As more and more provider organizations take on the risk associated with attributed populations, they will need to develop capabilities around reviewing and analyzing data.
In my last post, I shared how patient-level metrics can impact quality of care. In this post, I’ll discuss how population-level metrics can help health systems focus on critical needs within their communities, and how the combination of population- and patient-level metrics can improve overall health.
Population-level metrics, also known as system-level metrics, allow provider organizations to identify opportunities that have a broader impact over the entire health system’s operations. With these types of metrics powering a population health management program, organizations can positively impact many more members within the attributed population.
While these high-level population insights aren’t typically useful for individual care, they do help the health system on a macro level. They are quite useful in identifying areas of variation in physician performance and in population characteristics.
With that information in hand, providers have the ability to influence utilization, quality and efficiency of care in wide-ranging, impactful ways, including ways that positively influence the system’s bottom line.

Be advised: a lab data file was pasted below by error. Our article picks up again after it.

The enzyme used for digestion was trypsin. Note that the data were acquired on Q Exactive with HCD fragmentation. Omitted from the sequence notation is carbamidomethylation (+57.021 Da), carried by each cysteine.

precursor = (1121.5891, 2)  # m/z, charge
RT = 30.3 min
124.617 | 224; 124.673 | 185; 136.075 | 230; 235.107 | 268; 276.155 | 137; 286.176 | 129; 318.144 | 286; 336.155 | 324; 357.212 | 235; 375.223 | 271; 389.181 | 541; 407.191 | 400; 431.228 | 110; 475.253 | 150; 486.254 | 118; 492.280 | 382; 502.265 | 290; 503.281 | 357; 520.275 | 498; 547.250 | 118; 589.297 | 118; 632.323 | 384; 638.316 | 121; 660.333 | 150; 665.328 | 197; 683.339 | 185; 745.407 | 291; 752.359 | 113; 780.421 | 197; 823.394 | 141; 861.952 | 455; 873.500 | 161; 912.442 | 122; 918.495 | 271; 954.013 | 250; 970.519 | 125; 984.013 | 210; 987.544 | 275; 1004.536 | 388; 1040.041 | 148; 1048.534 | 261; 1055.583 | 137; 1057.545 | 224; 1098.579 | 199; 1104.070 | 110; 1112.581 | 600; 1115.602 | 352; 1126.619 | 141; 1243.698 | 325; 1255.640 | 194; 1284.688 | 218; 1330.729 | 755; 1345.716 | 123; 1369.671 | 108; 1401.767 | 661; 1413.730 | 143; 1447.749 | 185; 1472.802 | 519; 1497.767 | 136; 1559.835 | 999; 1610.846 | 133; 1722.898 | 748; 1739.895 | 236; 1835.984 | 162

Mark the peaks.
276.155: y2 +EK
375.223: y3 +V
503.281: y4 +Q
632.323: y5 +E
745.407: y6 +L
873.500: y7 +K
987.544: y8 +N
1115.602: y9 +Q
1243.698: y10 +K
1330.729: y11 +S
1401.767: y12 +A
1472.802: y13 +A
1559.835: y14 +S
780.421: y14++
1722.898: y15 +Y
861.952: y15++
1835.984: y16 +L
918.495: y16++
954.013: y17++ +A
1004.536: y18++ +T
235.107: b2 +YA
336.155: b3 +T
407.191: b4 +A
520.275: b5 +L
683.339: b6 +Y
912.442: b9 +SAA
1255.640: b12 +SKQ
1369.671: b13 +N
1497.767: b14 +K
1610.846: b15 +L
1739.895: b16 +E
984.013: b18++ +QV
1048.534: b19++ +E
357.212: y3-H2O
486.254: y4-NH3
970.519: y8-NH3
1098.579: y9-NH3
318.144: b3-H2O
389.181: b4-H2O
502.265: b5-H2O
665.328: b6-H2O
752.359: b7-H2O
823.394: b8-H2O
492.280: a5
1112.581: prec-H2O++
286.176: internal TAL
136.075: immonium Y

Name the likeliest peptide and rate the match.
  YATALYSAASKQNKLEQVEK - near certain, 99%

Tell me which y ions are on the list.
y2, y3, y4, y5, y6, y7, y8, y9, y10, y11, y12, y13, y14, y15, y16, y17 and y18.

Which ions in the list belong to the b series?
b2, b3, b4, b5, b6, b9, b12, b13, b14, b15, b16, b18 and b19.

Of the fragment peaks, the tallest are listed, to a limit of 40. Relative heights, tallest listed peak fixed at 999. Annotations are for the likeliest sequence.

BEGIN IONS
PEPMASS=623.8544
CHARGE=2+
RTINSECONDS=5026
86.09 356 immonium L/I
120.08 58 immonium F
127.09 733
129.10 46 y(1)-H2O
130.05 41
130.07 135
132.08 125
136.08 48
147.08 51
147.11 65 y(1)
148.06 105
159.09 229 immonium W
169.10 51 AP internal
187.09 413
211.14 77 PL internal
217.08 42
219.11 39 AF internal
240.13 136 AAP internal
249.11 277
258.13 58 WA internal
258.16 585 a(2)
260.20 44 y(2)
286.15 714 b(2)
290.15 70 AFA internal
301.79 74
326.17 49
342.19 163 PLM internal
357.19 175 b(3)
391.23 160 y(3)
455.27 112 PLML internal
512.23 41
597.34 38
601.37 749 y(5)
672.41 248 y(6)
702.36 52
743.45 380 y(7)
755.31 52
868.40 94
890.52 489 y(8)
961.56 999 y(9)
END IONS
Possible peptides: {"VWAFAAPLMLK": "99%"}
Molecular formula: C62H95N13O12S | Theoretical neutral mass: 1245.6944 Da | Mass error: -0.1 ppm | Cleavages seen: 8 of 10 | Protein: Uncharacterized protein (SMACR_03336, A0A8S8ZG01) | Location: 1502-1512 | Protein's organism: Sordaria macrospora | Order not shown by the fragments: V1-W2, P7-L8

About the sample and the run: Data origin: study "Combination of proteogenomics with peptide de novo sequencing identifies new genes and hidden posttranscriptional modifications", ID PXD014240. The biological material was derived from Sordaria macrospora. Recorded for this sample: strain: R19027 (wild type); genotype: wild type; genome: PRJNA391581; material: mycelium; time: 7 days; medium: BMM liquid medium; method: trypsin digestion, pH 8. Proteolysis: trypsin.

In addition, using population-level metrics will help value-based systems to identify health care delivery processes that are inefficient, highly variable or unnecessary altogether and thus cause financial risk to the overall system.
Many providers don’t have access to the data they need to successfully manage risk, let alone the experience they need to interpret that data. But understanding and interpreting patient- and population-based metrics, as well as other data that supplement their trusted medical record, is a critical skill.
Taken together, these data sets improve providers’ ability to understand the current and future health care needs of their attributed populations.
For more on putting patient and population analytics to use, read the Optum® featured topic: A balanced approach to population health management.
About the author
Joel Hoffman is senior vice president and chief analytics officer of Optum. In this role, he is responsible for the analysis and interpretation of data in support of Optum’s overall market activities and growth, working with strategic clients on innovative opportunities and advancing high-value external priorities, including those with select international and acquisition partners. Joel most recently maintained responsibility for Payer Consulting, an OptumInsight Payer Solution’s business comprised of over 800 professionals focused on facilitating favorable performance and profitable growth for clients while reducing organizational exposure. He graduated Summa Cum Laude from Temple University with a BA in Mathematics. Prior to joining Optum, Joel was a partner at Ernst & Young.